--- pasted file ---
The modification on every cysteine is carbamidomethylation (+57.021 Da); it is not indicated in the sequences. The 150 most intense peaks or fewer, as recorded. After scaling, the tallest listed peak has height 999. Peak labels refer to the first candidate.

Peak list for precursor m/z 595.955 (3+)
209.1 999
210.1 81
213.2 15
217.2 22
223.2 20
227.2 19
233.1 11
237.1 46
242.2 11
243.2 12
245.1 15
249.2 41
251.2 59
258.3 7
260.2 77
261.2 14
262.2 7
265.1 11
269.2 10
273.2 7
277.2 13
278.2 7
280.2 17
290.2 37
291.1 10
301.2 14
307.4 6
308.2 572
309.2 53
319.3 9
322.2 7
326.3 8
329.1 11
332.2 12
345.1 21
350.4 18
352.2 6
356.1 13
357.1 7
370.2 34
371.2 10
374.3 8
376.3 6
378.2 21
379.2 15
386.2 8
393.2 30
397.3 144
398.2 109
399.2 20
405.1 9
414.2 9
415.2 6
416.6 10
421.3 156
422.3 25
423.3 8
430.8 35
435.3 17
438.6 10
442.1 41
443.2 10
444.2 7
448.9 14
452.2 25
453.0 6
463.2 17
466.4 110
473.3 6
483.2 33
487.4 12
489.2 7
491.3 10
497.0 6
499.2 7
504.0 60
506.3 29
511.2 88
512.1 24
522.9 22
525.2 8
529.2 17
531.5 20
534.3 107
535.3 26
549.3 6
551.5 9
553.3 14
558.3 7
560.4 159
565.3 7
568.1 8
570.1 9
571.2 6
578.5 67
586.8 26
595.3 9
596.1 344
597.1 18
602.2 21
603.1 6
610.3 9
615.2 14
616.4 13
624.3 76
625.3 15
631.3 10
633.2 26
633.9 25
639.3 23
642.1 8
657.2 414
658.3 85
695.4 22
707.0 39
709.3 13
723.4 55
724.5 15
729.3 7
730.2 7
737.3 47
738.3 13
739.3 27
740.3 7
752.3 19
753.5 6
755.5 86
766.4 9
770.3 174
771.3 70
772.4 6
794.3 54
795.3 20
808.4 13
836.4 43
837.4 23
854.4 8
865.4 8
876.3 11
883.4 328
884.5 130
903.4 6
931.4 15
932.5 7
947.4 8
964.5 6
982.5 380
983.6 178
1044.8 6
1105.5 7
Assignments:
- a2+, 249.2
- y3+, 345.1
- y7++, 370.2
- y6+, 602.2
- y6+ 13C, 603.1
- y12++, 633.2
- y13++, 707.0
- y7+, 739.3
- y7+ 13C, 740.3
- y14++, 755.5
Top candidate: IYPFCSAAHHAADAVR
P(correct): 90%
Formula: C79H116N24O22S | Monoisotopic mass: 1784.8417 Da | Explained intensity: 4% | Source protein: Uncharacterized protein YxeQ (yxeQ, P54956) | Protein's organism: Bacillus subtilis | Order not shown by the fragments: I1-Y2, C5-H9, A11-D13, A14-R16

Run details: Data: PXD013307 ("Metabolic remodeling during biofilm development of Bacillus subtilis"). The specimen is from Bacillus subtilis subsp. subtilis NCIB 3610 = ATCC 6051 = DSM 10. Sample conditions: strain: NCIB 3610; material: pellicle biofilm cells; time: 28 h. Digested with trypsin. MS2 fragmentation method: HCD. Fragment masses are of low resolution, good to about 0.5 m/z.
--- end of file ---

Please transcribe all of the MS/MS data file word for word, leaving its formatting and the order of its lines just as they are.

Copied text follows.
The modification on every cysteine is carbamidomethylation (+57.021 Da); it is not indicated in the sequences. The 150 most intense peaks or fewer, as recorded. After scaling, the tallest listed peak has height 999. Peak labels refer to the first candidate.

Peak list for precursor m/z 595.955 (3+)
209.1 999
210.1 81
213.2 15
217.2 22
223.2 20
227.2 19
233.1 11
237.1 46
242.2 11
243.2 12
245.1 15
249.2 41
251.2 59
258.3 7
260.2 77
261.2 14
262.2 7
265.1 11
269.2 10
273.2 7
277.2 13
278.2 7
280.2 17
290.2 37
291.1 10
301.2 14
307.4 6
308.2 572
309.2 53
319.3 9
322.2 7
326.3 8
329.1 11
332.2 12
345.1 21
350.4 18
352.2 6
356.1 13
357.1 7
370.2 34
371.2 10
374.3 8
376.3 6
378.2 21
379.2 15
386.2 8
393.2 30
397.3 144
398.2 109
399.2 20
405.1 9
414.2 9
415.2 6
416.6 10
421.3 156
422.3 25
423.3 8
430.8 35
435.3 17
438.6 10
442.1 41
443.2 10
444.2 7
448.9 14
452.2 25
453.0 6
463.2 17
466.4 110
473.3 6
483.2 33
487.4 12
489.2 7
491.3 10
497.0 6
499.2 7
504.0 60
506.3 29
511.2 88
512.1 24
522.9 22
525.2 8
529.2 17
531.5 20
534.3 107
535.3 26
549.3 6
551.5 9
553.3 14
558.3 7
560.4 159
565.3 7
568.1 8
570.1 9
571.2 6
578.5 67
586.8 26
595.3 9
596.1 344
597.1 18
602.2 21
603.1 6
610.3 9
615.2 14
616.4 13
624.3 76
625.3 15
631.3 10
633.2 26
633.9 25
639.3 23
642.1 8
657.2 414
658.3 85
695.4 22
707.0 39
709.3 13
723.4 55
724.5 15
729.3 7
730.2 7
737.3 47
738.3 13
739.3 27
740.3 7
752.3 19
753.5 6
755.5 86
766.4 9
770.3 174
771.3 70
772.4 6
794.3 54
795.3 20
808.4 13
836.4 43
837.4 23
854.4 8
865.4 8
876.3 11
883.4 328
884.5 130
903.4 6
931.4 15
932.5 7
947.4 8
964.5 6
982.5 380
983.6 178
1044.8 6
1105.5 7
Assignments:
- a2+, 249.2
- y3+, 345.1
- y7++, 370.2
- y6+, 602.2
- y6+ 13C, 603.1
- y12++, 633.2
- y13++, 707.0
- y7+, 739.3
- y7+ 13C, 740.3
- y14++, 755.5
Top candidate: IYPFCSAAHHAADAVR
P(correct): 90%
Formula: C79H116N24O22S | Monoisotopic mass: 1784.8417 Da | Explained intensity: 4% | Source protein: Uncharacterized protein YxeQ (yxeQ, P54956) | Protein's organism: Bacillus subtilis | Order not shown by the fragments: I1-Y2, C5-H9, A11-D13, A14-R16

Run details: Data: PXD013307 ("Metabolic remodeling during biofilm development of Bacillus subtilis"). The specimen is from Bacillus subtilis subsp. subtilis NCIB 3610 = ATCC 6051 = DSM 10. Sample conditions: strain: NCIB 3610; material: pellicle biofilm cells; time: 28 h. Digested with trypsin. MS2 fragmentation method: HCD. Fragment masses are of low resolution, good to about 0.5 m/z.